The chief executive of the company that owns and operates the world’s largest stock exchange believes that bitcoin has the potential to be the world’s “first worldwide currency,” and he’s throwing his firm’s weight behind an ambitious plan to make that a reality.
As reported, Intercontinental Exchange (ICE) — owner of the New York Stock Exchange (NYSE) — is forming a new company, dubbed Bakkt, that seeks to bridge the divide between Wall Street, Main Street, and the flagship cryptocurrency.
Speaking with Fortune, ICE founder, Chairman, and CEO Jeffrey Sprecher explained that he believes that — bolstered by Bakkt’s infrastructure — bitcoin could become the currency of choice for global payments.
”Bitcoin would greatly simplify the movement of global money,” said Sprecher. “It has the potential to become the first worldwide currency.”
The move will see ICE not only launch a physically-settled bitcoin futures product but also custody cryptoassets directly and help merchants such as Starbucks — which has already signed onto the platform as a partner — accept digital assets such as bitcoin for everyday payments.
It represents a remarkable about-face for ICE, which said last December that it didn’t want to rush into launching bitcoin products.
All the while though, Sprecher and other ICE executives were scheming to launch the most ambitious crypto play that any Wall Street firm had yet attempted.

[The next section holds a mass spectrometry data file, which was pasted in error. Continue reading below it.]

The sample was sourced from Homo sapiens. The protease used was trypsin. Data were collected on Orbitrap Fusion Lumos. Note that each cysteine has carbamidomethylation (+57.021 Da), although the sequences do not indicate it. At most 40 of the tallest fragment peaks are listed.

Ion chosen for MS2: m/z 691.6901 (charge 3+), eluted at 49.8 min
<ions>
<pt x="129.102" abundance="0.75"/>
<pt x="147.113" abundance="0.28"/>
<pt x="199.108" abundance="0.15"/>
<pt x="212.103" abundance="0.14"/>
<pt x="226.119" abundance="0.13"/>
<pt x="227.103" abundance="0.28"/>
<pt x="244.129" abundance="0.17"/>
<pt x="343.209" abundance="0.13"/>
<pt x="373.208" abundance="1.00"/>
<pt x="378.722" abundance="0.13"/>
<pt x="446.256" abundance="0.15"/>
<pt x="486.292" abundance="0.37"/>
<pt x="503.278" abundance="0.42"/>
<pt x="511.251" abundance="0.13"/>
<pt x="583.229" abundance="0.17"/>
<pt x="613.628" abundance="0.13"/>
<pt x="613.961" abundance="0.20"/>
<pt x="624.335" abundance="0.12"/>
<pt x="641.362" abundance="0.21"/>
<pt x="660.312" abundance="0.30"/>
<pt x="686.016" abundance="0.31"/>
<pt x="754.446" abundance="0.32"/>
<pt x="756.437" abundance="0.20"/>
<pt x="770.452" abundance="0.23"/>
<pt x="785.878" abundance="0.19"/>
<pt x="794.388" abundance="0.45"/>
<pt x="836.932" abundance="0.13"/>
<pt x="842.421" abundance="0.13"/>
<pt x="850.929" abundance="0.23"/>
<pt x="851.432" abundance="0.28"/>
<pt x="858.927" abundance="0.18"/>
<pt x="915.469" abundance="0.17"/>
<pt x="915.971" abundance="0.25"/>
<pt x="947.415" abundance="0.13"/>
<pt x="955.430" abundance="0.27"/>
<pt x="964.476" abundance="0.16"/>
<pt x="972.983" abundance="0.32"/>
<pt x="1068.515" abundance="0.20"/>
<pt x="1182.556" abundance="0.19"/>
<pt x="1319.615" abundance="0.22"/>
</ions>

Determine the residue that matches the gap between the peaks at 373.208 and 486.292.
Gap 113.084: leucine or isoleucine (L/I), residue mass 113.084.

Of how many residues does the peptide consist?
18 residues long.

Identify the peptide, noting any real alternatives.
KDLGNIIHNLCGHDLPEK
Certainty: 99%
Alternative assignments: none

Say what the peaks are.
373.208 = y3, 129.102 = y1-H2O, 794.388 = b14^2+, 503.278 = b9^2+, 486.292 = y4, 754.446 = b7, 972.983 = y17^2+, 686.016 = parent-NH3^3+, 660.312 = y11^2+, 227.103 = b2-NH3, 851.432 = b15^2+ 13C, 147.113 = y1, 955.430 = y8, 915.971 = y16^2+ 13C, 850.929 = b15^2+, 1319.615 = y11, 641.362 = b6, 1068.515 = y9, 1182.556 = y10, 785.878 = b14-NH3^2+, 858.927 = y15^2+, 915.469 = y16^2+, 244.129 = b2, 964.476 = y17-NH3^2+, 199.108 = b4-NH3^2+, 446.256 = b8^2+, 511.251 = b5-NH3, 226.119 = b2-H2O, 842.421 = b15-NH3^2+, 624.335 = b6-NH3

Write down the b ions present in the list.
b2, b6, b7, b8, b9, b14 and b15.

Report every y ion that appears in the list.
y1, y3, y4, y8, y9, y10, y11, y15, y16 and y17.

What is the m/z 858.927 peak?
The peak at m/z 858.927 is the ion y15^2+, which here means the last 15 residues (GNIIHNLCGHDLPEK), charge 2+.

And while, if successful, it promises to plant bitcoin firmly in the mainstream, Sprecher says that it could also help conventional asset managers attract younger investors, who are sometimes as skeptical of traditional financial products as asset managers are of bitcoin.
“Millennials don’t trust traditional financial institutions. To gain their trust, banks, brokerages, and asset managers can use a currency that millennials believe in, like Bitcoin. Using digital currencies brings a lot of sizzle,” he told Fortune.
Notably, that comment hearkens back to another statement Sprecher made, months before revealing that ICE intends to take a central role in facilitating that “sizzle.”
“There is a trend here we can’t ignore in my mind, so I don’t discount it,” he said in April. “People put more faith in a guy named Satoshi Nakamoto that no one has ever met than they do in the US Fed.”